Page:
I’m bursting with Ws today! Have any more for me? I’d love to hear your thoughts on any of the above authors or their books too!

H is for…

HH is for Hell, humor, and Helen of Troy:

Hambly, Barbara
Henry, O.
Hesse, Hermann
Hobb, Robin
Huff, Tanya


Hines, Jim C.

Here again we have a collection of books I haven’t read. Pitiful, just pitiful.

We’ll start with Barbara Hambly, because I have read her, and also because I’ve been trying to do these things in alphabetical order. Have you noticed? First off, I loved Dragonsbane for several reasons: The main character is a homely, married woman who is well able to take care of herself; it’s got a really cool dragon character; the magic is impressive and unique; the dragon talks. Dragonshadow started to get weird for me. The introduction of the demons and body snatching as well as a great dislike for the villains and scenes that started to get incestuous all came together to both confuse me and diminish my enjoyment of the book. The cliffhanger ending to Knight of the Demon Queen was the final nail in the coffin for this series however, and I’ve been hesitant to read the fourth book, or even to restart the series again, even though I’ll probably enjoy it more now that I’m older. Writers, beware of your cliffhangers!

O. Henry‘s Gift of the Magi is a great collection of down to earth, witty short stories that are sure to put a smile on your face. Born William Sidney Porter, Henry was a pharmacist, artist, ranch hand, baby sitter, draftsman, bank teller and journalist before he was a writer. He too was arrested on suspicion of embezzling funds from the bank at which he worked. His father-in-law bailed him out but before Henry could make it to his next court appointment, he fled the country to Honduras where he befriended a train robber. When he finally returned to Texas to be with his dying wife, he was sentenced to five years in prison on embezzlement charges. I almost want to say that his life was more interesting than his stories, but that would be a lie. His stories are wonderful, and if you haven’t had a chance to read them, you should.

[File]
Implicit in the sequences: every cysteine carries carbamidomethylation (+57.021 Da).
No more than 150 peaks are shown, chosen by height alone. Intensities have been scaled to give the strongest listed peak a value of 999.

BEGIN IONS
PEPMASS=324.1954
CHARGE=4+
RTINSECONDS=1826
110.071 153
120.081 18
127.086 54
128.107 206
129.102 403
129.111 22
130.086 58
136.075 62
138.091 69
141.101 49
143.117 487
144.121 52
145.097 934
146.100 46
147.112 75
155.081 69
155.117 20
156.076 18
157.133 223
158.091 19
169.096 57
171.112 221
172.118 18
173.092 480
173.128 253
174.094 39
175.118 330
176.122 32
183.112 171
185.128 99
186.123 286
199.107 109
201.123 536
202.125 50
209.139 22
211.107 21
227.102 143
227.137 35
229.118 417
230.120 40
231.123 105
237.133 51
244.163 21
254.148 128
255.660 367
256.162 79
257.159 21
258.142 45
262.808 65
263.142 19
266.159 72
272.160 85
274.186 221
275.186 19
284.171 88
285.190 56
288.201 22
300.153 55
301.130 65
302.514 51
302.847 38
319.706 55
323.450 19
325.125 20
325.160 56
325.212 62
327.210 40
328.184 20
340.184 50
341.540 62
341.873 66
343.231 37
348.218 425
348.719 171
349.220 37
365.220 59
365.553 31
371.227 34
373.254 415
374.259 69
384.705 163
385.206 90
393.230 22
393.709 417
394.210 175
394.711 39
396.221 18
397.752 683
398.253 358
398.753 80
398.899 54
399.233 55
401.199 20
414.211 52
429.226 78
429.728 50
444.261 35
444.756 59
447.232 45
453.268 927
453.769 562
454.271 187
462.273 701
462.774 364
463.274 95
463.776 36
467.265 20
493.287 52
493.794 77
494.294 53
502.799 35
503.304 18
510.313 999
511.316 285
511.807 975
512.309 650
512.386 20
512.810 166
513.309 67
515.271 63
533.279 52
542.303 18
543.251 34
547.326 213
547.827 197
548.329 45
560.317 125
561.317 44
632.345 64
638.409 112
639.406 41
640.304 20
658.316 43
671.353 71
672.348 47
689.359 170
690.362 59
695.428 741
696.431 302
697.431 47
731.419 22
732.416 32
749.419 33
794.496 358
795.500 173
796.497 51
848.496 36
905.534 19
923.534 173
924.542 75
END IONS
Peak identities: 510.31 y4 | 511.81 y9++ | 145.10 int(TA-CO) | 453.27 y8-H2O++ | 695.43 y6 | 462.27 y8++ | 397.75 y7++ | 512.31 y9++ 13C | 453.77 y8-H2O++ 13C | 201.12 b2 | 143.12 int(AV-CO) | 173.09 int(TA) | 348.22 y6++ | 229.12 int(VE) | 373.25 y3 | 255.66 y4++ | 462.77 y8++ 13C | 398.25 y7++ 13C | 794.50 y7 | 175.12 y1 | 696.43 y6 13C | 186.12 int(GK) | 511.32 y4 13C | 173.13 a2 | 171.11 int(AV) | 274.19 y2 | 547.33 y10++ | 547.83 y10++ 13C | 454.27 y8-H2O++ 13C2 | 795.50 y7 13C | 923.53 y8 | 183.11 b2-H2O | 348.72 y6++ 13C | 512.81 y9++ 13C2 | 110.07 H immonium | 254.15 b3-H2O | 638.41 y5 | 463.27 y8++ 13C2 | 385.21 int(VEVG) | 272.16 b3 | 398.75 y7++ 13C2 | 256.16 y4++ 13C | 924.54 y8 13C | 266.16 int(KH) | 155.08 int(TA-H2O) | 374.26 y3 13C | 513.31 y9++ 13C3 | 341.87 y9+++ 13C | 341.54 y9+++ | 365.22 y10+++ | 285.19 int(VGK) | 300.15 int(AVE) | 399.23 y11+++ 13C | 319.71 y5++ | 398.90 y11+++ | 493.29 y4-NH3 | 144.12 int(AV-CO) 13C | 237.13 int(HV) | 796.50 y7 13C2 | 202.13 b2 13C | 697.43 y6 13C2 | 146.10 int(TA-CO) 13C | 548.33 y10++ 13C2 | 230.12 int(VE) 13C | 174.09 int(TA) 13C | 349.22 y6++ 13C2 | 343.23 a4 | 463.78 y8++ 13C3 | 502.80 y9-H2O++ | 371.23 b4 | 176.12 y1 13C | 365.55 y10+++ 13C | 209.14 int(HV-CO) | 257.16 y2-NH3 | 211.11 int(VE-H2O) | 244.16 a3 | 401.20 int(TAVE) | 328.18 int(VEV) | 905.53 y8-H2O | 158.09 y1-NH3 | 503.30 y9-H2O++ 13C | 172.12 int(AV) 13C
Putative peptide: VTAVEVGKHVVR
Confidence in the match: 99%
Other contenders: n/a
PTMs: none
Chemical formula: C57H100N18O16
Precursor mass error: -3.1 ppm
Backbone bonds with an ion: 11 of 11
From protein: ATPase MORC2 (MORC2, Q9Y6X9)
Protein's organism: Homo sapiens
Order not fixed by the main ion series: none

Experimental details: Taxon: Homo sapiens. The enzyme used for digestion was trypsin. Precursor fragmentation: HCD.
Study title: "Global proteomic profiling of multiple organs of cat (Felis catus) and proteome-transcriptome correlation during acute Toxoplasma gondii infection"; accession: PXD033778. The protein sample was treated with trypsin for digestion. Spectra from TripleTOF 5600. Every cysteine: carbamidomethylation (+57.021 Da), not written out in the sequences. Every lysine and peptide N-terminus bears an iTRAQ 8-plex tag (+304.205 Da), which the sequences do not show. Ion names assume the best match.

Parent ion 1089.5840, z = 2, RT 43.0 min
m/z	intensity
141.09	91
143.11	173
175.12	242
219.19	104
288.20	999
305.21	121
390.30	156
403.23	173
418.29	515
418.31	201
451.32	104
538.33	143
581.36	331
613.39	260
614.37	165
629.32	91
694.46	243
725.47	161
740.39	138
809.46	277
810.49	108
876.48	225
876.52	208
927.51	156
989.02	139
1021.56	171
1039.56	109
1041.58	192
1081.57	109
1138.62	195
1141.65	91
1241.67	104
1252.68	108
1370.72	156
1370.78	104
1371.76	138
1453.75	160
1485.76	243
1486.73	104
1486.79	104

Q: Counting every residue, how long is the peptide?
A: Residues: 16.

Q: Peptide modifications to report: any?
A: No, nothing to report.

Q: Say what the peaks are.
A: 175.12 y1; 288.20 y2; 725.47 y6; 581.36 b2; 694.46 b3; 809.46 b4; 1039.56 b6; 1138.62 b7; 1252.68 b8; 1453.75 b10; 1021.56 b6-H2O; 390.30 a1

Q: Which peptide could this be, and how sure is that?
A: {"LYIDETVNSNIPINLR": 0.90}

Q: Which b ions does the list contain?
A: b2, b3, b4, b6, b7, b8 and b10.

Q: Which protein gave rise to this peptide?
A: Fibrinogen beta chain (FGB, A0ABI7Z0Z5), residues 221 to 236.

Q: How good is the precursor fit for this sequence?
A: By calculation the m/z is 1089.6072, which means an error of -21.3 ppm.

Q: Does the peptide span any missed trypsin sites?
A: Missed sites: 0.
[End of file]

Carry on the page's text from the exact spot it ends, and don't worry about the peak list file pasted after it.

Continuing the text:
H.M.C. is a good friend of mine and the administrator for the short story blog to which I contribute bi-annually. Her debut novel, White Walls was released last year, and if you like psych ward thrillers, you should definitely check it out.